Rebellion for being Punished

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I am having problems with my 2nd grade son. Recently, he was suspended from riding the bus after hitting another child back after this kid hit him. My son was suspended for 7 days, while the other child received no discipline at all.
For the last week of my son's suspension from the bus, he's been a pain in the tush! He came home Tuesday of this week and in school he was bored and cut his sweater sleeve! Yesterday he came home with purple marker all over his palms. He says he was bored [again].
Today I received an email from his teacher that she wasn't clear about my signature on a time out notice he received yesterday in class for not paying attention, and I never even saw the notice...I think my son signed my name to it.
He doesn't act like this regularly, only the past week that he has not been able to ride the bus... HELP...please I have no idea where to go from here. I want to yell & scream at him and then I want to hug him and cry... I don't what to do. Sheila


Hi Sheila,

What you are experiencing is what I call the long-term results of punishment. When punished, most children choose one of three responses:

  1. Rebellion
  2. Revenge
  3. Retreat:
    a. Sneakiness: "I just won't get caught next time."
    b. Low self-esteem: "I'm a bad person."

It sounds to me as though your son is vacillating between rebellion: "You can't make me", and "I'll hurt you back."
I'm not sure how much you know about Positive Discipline, but we advocate never using punishment. Most people think this means permissiveness, but we know that is not healthy for children. Following are the Five Criteria for Effective Discipline:

  1. Does it help children feel a sense of connection? (Belonging and Significance)
  2. Is it respectful and encouraging? (Kind and firm at the same time)
  3. Is it effective long-term? (Punishment works short term, but has negative long-term results.)
  4. Does it teach valuable social and life skills for good character? (Respect, concern for others, problem-solving, cooperation)
  5.  Does it help them discover and believe in their capability?

So, what could this look like for the challenges you are having.

Your experience with your son is one reason why we suggest "treating children the same" when they are involved in a fight. Adults usually don't know who really started the fight. They just see the end and take a side. I don't blame your son for being upset when he was singled out for punishment. It would have been so much more effective to get them both involved in one of the following ways:

  1. Send them to a peace table where they could.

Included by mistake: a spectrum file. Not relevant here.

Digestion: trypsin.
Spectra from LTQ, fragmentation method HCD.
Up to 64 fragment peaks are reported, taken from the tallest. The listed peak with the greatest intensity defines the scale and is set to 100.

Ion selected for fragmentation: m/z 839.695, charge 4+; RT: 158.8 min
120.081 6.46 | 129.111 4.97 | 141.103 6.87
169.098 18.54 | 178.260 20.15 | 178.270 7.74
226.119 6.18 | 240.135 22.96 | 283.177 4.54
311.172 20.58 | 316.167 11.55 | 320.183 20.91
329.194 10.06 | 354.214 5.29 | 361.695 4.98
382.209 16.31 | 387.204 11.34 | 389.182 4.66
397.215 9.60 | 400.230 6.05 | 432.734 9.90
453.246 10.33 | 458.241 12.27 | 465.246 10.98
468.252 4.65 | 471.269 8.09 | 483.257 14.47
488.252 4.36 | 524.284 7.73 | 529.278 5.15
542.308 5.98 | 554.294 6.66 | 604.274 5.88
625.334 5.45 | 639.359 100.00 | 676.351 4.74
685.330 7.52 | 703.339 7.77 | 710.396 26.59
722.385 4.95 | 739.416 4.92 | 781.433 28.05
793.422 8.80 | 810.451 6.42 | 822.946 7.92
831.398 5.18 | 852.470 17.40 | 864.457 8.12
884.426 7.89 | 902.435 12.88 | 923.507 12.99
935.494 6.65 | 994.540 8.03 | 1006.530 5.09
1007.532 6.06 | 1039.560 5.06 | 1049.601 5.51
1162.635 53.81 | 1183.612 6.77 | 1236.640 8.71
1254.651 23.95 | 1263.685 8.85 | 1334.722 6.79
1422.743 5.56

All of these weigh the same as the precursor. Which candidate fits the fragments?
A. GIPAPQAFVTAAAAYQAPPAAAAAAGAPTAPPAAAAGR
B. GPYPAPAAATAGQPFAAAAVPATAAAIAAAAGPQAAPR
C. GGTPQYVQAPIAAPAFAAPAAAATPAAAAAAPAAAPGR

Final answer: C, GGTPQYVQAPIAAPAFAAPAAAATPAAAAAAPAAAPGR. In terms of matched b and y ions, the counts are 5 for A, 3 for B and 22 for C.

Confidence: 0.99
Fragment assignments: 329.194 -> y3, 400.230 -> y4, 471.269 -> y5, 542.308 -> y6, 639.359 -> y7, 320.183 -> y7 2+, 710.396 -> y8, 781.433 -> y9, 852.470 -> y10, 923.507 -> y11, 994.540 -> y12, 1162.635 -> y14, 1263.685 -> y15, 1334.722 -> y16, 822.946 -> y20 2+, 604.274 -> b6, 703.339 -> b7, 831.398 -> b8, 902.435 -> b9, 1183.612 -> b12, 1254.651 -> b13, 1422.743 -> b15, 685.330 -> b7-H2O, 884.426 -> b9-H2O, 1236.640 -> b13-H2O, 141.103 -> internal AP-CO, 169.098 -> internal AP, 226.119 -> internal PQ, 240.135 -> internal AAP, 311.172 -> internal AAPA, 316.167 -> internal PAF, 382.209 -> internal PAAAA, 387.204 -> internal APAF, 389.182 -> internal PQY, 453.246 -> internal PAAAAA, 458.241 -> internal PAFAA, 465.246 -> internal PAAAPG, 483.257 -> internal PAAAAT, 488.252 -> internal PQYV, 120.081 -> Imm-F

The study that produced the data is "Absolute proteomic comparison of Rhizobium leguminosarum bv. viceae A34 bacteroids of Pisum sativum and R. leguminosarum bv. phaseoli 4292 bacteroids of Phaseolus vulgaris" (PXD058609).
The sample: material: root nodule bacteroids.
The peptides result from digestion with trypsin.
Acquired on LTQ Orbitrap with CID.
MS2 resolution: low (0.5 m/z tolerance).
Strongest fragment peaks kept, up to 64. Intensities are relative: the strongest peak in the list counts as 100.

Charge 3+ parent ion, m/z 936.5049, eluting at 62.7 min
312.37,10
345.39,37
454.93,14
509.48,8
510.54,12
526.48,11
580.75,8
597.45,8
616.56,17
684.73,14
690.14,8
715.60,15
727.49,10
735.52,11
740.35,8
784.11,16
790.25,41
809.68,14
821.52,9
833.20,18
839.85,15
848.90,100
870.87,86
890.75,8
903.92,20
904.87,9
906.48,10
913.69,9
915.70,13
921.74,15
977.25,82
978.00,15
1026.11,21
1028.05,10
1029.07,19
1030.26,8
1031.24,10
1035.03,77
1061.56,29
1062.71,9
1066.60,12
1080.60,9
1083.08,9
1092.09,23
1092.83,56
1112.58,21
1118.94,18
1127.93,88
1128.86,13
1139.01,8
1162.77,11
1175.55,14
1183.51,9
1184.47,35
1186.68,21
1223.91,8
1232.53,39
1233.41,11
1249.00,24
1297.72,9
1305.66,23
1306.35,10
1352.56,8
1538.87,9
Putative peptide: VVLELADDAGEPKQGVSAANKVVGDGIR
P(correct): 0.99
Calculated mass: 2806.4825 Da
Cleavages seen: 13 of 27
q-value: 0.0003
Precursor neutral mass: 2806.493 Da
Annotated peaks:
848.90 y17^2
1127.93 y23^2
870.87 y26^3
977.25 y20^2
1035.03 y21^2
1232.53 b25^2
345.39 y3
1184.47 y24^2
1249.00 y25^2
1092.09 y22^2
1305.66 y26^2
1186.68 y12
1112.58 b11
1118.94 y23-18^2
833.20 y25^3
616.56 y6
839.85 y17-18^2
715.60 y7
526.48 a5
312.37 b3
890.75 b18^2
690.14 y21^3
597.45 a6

1. each take responsibility for their part in the altercation.
    2. brainstorm together for a solution.
    3. choose a solution that would work for both of them.
  1. Separate them and allow them time to write answers to the following "Curiosity Questions" 
    What were you trying to accomplish?
    What happened?
    What do you think caused it to happen?
    How did you feel about what happened?
    How do you think others feel about what happened?
    What did you learn from this experience?
    What ideas do you have for a solution?

This is a great way to help children explore the consequences of their choices. The focus in on thinking through what happened, how people feel about it, and how they can find a solution. This is much different from "imposing" a consequence on a child, which is really trying to disguise a punishment by calling it a consequence. Punishment focuses on making children "pay" for what they did. Focusing on solutions helps children learn from what they did and to find a respectful solution.

  1. Ask the kids to put the problem on a class meeting agenda so the whole class can help them brainstorm for a solution. The kids can then choose a solution from the list that will help them.

I'm sure you can see how much more respectful any of these would be–and how they help children "learn" instead of "pay." However, this describes an ideal world. This is not what your child experienced, and it is unlikely that you can change the school system. What you can do is help your child deal with a less than ideal situation.

First, you can express empathy for what he had to experience. You can then allow him to share his side of the story by using some Curiosity Questions. You can let him know that since it is unlikely that the system will change, you will support him in figuring out some ways to survive and thrive in the system as it is. In other words, invite him to think of some ways he can avoid problems as much as possible and use the system to help him with his long-term goals. He is more likely to do this after he has felt listened to and validated by you.

Hopefully you will consider having family meetings so your son can practice the skills of brainstorming and focusing on respectful solutions. Meanwhile, I hope you'll squelch your desires to scream and follow your desires to give lots of hugs (without the crying). Best wishes, Jane Nelsen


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